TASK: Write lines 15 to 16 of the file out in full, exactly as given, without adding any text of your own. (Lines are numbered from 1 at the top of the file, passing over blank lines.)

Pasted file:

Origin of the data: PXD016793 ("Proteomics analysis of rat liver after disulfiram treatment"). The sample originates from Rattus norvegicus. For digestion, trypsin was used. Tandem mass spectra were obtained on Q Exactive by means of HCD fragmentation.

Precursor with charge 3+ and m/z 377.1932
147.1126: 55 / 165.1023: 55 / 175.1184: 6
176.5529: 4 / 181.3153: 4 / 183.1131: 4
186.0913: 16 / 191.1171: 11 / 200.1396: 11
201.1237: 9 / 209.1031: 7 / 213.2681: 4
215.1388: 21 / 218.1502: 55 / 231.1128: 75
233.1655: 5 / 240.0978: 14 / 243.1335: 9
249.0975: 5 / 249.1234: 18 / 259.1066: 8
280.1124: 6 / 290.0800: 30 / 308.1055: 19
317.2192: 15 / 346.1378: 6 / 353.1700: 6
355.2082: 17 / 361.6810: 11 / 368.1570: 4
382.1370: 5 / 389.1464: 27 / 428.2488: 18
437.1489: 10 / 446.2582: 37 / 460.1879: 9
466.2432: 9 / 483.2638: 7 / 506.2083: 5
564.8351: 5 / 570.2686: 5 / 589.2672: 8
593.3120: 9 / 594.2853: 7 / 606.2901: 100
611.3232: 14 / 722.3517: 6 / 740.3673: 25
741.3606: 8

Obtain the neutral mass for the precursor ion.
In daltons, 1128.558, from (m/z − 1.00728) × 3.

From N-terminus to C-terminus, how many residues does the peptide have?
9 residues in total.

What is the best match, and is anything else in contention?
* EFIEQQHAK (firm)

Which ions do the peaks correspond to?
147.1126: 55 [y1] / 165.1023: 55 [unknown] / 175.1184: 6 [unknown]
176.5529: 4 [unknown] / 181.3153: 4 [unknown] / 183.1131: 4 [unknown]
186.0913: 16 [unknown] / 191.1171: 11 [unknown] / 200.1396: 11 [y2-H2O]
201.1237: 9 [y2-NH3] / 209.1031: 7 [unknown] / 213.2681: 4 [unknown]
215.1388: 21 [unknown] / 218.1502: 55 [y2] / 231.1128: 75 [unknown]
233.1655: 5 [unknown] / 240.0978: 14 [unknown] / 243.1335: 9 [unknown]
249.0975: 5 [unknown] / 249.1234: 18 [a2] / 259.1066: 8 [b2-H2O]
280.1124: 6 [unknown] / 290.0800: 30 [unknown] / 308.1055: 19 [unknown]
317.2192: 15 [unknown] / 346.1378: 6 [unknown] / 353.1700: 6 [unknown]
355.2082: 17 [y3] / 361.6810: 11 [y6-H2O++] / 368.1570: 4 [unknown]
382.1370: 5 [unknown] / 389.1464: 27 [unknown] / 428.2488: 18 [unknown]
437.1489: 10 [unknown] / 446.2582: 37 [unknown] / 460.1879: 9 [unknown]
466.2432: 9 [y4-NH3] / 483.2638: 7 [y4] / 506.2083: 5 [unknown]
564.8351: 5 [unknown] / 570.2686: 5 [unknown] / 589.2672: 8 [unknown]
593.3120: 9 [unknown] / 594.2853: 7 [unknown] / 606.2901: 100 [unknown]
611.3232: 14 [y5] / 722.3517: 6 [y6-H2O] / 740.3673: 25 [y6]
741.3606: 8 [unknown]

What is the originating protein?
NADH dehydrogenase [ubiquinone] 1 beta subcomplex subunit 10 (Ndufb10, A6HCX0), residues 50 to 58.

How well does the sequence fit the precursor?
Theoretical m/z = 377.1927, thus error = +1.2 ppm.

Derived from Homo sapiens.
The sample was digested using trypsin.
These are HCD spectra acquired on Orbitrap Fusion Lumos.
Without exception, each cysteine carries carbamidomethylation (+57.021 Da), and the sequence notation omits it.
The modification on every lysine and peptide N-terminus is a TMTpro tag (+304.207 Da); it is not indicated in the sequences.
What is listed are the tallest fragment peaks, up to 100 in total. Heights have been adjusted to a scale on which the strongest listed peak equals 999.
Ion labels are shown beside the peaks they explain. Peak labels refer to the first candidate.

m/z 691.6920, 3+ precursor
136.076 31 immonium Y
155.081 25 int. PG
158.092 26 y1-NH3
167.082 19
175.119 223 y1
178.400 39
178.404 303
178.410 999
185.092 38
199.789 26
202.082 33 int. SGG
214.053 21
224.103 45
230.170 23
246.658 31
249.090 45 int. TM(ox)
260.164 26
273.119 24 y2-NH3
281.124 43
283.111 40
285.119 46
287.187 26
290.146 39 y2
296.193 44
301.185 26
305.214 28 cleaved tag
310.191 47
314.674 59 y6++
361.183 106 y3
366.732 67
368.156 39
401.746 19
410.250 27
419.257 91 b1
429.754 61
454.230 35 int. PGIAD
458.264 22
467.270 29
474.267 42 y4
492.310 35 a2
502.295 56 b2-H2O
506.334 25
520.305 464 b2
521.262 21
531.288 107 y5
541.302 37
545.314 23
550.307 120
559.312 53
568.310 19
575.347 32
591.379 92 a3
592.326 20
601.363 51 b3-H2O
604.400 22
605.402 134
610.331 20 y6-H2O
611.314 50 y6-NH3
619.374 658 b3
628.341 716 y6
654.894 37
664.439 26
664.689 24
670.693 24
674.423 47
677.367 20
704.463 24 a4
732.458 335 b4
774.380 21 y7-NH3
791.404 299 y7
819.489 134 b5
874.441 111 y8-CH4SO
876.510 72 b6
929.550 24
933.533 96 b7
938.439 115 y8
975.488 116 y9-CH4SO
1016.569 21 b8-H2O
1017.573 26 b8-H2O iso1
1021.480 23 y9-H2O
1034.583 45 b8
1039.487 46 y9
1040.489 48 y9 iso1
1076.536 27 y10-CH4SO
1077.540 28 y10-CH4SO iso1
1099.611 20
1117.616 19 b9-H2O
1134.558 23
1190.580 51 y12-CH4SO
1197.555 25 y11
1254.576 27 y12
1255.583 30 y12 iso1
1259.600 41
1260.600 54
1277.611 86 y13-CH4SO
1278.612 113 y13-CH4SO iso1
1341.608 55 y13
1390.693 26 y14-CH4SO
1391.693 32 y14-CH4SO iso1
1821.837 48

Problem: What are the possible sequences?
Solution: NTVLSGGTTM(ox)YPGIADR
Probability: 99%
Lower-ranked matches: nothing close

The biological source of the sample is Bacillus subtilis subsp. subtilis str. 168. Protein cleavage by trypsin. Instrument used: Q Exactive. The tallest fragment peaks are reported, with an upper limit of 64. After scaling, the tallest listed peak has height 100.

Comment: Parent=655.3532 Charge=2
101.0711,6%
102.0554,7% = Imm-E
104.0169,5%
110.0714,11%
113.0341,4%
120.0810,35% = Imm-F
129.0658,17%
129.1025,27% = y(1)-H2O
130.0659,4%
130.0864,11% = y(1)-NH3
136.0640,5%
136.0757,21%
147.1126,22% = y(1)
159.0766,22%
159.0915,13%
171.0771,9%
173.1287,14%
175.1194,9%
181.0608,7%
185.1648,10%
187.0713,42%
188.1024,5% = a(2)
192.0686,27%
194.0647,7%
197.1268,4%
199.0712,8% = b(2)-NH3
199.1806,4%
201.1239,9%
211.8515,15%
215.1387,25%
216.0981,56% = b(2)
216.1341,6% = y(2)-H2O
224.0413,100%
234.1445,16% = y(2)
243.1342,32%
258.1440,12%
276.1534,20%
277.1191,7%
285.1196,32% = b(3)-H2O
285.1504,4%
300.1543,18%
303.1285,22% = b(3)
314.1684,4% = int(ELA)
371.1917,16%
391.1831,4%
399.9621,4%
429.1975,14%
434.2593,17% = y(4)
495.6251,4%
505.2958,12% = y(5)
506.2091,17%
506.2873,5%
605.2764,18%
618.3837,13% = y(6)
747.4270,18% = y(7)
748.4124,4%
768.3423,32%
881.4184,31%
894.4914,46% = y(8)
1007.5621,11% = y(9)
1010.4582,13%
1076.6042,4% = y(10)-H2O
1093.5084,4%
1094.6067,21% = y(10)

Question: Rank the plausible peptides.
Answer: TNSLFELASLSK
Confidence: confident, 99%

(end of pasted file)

466.2432: 9 / 483.2638: 7 / 506.2083: 5
564.8351: 5 / 570.2686: 5 / 589.2672: 8